The other thing to consider is that we have a bivouac stage coming up, the first of two. That means Milos and the team will camp out overnight. Milos will feed and look after the dogs on his own. He is very used to this, as are most of our dogs, but it's sensible to take dogs that can cope with this situation and will sleep. Dixie's in heat so perhaps she's not the best dog to take? She'll disrupt all the boys who will be going crazy all night. Button's fast but not the best eater and this will likely get worse if she camps out. Grony gets off her collar (but never goes anywhere, only to go be close to her yard buddy Patch) but it's not great for her to be wandering around loose with all the other dogs. Have we checked properly for stiffness and aching muscles and at what point won't they be able to run because of that?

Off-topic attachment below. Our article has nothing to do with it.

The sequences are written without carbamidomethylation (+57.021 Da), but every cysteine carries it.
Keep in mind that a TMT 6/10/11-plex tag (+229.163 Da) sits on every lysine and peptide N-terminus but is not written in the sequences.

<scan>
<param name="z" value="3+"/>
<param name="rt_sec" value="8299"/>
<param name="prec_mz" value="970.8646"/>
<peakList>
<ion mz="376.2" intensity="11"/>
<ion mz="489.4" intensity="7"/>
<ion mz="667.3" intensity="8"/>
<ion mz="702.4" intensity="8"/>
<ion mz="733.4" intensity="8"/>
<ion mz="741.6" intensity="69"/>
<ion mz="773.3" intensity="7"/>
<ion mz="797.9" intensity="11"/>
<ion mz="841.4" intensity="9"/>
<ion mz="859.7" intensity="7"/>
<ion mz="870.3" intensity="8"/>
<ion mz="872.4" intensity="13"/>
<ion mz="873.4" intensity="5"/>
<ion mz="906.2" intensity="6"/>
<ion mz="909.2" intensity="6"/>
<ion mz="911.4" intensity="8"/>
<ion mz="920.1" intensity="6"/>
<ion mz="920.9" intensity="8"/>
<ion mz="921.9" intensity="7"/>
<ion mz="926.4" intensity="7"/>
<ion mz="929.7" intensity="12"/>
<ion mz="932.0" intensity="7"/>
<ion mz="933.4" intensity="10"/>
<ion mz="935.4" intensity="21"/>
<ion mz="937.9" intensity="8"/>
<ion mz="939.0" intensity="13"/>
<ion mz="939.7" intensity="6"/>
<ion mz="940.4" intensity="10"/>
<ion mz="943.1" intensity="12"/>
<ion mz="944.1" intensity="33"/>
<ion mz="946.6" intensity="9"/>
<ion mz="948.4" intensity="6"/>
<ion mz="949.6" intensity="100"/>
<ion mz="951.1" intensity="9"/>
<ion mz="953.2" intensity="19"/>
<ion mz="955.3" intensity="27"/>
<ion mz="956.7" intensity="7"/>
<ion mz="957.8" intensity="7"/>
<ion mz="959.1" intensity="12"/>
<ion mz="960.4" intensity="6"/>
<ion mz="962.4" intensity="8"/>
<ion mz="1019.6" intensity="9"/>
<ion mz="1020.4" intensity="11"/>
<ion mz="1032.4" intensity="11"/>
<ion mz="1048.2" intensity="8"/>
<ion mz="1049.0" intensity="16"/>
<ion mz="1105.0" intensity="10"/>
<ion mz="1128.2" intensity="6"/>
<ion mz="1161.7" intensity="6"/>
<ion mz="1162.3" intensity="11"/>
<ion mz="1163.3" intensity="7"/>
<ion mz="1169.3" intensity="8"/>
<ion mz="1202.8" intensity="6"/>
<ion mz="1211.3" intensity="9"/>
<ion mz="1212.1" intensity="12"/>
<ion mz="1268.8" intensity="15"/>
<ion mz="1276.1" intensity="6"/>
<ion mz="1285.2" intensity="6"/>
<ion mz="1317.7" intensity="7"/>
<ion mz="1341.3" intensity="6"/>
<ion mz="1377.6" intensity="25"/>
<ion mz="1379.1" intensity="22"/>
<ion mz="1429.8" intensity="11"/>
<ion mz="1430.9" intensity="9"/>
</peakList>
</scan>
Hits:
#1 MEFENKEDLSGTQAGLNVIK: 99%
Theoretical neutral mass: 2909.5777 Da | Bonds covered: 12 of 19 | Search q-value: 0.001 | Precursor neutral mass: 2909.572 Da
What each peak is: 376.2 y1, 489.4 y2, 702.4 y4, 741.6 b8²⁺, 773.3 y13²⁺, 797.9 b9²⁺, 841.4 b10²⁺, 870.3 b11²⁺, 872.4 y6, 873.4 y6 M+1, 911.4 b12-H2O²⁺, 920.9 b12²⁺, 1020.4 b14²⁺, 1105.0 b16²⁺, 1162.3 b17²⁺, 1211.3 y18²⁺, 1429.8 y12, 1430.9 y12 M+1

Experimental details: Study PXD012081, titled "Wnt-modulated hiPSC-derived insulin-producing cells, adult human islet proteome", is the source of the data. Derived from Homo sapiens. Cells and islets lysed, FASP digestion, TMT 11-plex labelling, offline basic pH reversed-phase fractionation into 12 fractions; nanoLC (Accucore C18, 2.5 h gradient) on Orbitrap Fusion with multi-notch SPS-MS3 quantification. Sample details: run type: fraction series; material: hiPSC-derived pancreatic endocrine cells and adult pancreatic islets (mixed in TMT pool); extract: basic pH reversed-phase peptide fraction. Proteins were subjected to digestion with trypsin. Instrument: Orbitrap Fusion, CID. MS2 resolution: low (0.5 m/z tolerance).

All these kind of questions are asked and pondered over before and after every stage. Sometimes you get it right (stage 4 and 5) and sometimes you get it wrong (stage 3). You have to know your dogs inside and out and be able to pick up on small anomalies with their behaviour that strangers would miss. A great sled dog race vet once said the "dog just ain't doing right". It's one of the reasons we left Hannalore out of the team in stage 5 (yesterday) despite being a fast dog that's always up for running and good to motivate the team! She just didn't look quite right when we let her loose. She looked a bit stiff. 

Now we're driving in the car to the start of the bivouac stage in Lanslebourg. It's about 38km today climbing to the Base Polaire where the mushers camp overnight. We start in last place (reverse order) at 17.46. The first LGO musher starts at 17.20. Yesterday saw the start of mushers doing a 3-day version of the race and they start before us.

Friday, 16 January 2015

Another good day!!